While Thai officials work to diversify foreign tourism beyond sexpots, including considering 10-year visas for super-rich investors and retirees, Cambodia is gearing up for a massive influx of international visitors. Hun Sen, Cambodia’s prime minister, and strongman has already liberalized immigration laws by eliminating mandatory medical insurance, pre-flight medical screenings, and even on-arrival health exams for fully vaccinated foreign tourists. But that’s just the beginning.
In and around Siem Reap, the entry to the Unesco-listed Angkor Archaeological Park, more than 100 kilometers of new roads have been built. The thoroughfares now have contemporary street lighting, traffic lights, and security cameras thanks to a $150 million investment. The visitor in 2022 will be utterly unfamiliar with much of the old town, though the internationally recognized Pub Street will remain. Hun Sen has referred to Siem Reap province as the kingdom’s rising star, citing the ancient temples as attracting 2.2 million international visitors in 2019 and generating US$100 million in ticket sales alone.
Meanwhile, a new 700-hectare international airport is being built by Yunnan Holdings, a Chinese investment firm, and is expected to open late next year around 50 kilometers from Siem Reap. According to press releases, it is intended to protect the Angkor Wat World Heritage Site – the current airport causes too much environmental damage and damages temple foundations – and increase tourist numbers and establish Cambodia as the “new Thailand.”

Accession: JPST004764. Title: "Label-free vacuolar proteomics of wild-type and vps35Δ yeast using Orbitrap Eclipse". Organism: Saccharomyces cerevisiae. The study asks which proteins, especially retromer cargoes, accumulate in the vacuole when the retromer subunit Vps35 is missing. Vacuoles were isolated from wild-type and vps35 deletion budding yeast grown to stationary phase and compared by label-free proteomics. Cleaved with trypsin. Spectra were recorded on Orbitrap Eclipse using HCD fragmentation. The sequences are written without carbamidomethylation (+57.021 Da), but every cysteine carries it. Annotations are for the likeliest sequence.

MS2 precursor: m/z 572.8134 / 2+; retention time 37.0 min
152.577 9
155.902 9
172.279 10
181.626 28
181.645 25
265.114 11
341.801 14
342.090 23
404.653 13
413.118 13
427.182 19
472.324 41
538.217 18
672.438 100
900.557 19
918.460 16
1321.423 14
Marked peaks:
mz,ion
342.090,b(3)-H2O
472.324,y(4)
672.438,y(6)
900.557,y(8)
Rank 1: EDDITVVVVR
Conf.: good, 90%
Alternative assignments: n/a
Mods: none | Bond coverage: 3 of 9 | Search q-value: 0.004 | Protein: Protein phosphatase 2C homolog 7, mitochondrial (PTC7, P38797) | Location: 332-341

A new US$1.5 billion airport for the city, Phnom Penh, is also being built and is expected to open in 2025. It will be the world’s seventh-largest airport in terms of area. There are also plans to modernize Sihanoukville International Airport, which serves as a beach resort and acts as the country’s casino hub. Cambodia’s tourism ministry forecasts a total of 12 million international travelers by the mid-decade, more than double the current figure.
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